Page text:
NYT Boards The ‘Civil Gideon’ Train, Sort Of

Talk about an early Christmas gift: The New York Times has discovered the Civil Gideon issue! A Nov. 22 report focuses on a California program to assist people facing eviction, but it extends the conversation into the national crisis. For example, the newspaper says that “… free legal assistance in noncriminal cases is rare and growing rarer. A recent study in Massachusetts found that two-thirds of low-income residents who seek legal help are turned away. Nationally, important civil legal needs are met only about 20 percent of the time for low-income Americans, according to James J. Sandman, president of the Legal Services Corporation, a federal agency that finances legal aid groups.”
The story mentions the Eviction Assistance Center, the California legal aid effort that advises “… low-income people in civil cases such as child custody, protective orders against abusers, guardianship and, most commonly, evictions.” The story also takes a shot at explaining the debate, reporting that the “.. pilot projects are part of a roiling discussion in legal circles about what is often called ‘Civil Gideon,’ a reference to Gideon v. Wainwright, the landmark 1963 Supreme Court decision that established a right to counsel in criminal cases.” It also notes that, despite the name, the idea is not to provide help to all poor people, but only those facing challenges to basic human needs, like housing.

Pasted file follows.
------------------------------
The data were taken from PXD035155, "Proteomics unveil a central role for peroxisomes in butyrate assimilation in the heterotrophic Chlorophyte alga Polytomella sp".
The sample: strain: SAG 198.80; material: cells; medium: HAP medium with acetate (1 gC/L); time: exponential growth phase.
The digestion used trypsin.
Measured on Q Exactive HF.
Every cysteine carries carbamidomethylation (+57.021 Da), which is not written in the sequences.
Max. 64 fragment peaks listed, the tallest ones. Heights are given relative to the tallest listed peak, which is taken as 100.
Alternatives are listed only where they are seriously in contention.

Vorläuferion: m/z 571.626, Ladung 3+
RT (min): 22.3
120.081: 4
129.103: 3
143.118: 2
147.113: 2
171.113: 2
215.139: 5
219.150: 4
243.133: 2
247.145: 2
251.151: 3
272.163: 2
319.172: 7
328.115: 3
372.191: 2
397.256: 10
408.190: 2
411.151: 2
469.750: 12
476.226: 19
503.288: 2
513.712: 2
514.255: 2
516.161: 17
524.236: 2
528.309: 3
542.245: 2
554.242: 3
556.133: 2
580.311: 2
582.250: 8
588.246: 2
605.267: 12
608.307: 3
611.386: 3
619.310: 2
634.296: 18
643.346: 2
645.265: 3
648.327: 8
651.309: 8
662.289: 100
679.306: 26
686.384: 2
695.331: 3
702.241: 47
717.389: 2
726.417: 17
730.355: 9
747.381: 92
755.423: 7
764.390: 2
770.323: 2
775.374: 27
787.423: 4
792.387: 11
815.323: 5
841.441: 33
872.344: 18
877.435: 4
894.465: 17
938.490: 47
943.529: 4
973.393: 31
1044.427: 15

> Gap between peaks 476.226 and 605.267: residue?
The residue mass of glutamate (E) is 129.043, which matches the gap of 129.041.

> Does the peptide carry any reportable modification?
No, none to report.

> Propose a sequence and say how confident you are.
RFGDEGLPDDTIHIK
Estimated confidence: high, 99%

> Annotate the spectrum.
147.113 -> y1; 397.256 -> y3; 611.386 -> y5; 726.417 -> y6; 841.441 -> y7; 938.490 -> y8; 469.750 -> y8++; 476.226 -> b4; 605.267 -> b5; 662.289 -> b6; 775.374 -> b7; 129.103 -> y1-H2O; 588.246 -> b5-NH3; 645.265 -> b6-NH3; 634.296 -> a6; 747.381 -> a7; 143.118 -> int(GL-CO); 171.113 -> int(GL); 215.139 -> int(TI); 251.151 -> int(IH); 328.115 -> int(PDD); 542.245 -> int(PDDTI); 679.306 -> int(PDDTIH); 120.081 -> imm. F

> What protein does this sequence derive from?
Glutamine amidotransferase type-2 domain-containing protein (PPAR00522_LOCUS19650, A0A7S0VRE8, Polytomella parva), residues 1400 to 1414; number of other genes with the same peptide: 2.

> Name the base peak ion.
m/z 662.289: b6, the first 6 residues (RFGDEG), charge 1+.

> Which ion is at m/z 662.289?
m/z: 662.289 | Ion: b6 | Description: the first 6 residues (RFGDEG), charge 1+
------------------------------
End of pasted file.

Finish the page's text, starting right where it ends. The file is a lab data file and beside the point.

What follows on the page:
The piece is also a sort of directory for anyone seeking a list of service providers. For example: “We’re trying to level the playing field,” said Neal S. Dudovitz, the executive director of Neighborhood Legal Services of Los Angeles County, a group that manages the eviction center in the downtown courthouse. With funds from the Shriver project, as the experiment is known, supporting about 16 lawyers from four legal aid groups, the center is providing full or partial assistance to one-third of the 15,000 tenants who face evictions each year in this courthouse alone.”

Court Funding Gets S.D. ABC Report

The San Diego ABC News affiliate is offering some “overview” coverage of the state’s civil courts funding crisis. The story offers nothing new, but is a recent example of more mainstream press starting to notice the “five-year” crisis in justice funding. The reporters offer the insight that “Gov. Jerry Brown is trying to solve the problem” – they cite no source, but certainly plenty of justice advocates would question the governor’s motives.
The usual territory is covered: Gov. Brown’s proposed a $105 million budget increase for 14/15 and the station asks:  But is it enough to help the judicial system bounce back? We also get what has become the most-quoted talking point from California Chief Justice Tani G. Cantil-Sakauye, “We are rationing justice, and it’s become more than a fiscal problem… it is in my view not a civil rights problem.”
Also cites is the failed statewide computer system, with the ABC report saying that “… eyebrows were raised over the $1.2 billion that was spent on a computer system overhaul — a computer system that never worked.” You can read more between the lines here: Budget woes: Can California’s judicial system recover from a five-year crisis?